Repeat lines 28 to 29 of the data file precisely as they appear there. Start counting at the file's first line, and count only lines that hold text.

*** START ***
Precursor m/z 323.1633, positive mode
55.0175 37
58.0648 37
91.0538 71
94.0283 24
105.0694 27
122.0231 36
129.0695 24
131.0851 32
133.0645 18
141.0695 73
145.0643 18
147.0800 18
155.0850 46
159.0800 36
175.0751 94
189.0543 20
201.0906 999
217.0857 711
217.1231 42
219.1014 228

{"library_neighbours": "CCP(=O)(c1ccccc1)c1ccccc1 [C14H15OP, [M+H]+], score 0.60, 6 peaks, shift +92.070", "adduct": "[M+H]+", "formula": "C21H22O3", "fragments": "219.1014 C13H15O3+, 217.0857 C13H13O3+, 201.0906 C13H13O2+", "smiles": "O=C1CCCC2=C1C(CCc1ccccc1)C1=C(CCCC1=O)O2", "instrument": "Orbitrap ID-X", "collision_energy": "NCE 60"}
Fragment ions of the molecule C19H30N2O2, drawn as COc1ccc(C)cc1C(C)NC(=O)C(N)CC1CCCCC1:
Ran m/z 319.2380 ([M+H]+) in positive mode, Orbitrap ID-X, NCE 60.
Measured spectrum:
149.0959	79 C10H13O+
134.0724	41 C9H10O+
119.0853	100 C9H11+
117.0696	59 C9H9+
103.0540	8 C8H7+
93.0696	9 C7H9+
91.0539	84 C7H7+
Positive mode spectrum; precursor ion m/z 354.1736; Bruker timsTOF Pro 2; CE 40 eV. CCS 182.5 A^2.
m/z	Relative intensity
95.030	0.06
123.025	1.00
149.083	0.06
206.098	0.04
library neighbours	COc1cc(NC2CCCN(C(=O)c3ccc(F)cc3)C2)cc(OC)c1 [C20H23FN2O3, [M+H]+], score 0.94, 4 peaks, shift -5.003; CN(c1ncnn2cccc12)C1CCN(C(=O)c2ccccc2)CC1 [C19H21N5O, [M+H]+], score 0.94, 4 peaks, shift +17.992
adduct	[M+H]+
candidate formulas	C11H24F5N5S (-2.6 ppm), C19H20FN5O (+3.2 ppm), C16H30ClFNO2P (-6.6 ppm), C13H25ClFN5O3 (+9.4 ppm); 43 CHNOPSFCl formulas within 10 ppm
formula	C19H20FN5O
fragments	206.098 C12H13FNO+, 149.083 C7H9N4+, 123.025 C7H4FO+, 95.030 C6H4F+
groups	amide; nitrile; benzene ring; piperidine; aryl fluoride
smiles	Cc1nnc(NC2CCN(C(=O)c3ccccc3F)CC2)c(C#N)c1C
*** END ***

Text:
119.0853	100 C9H11+
117.0696	59 C9H9+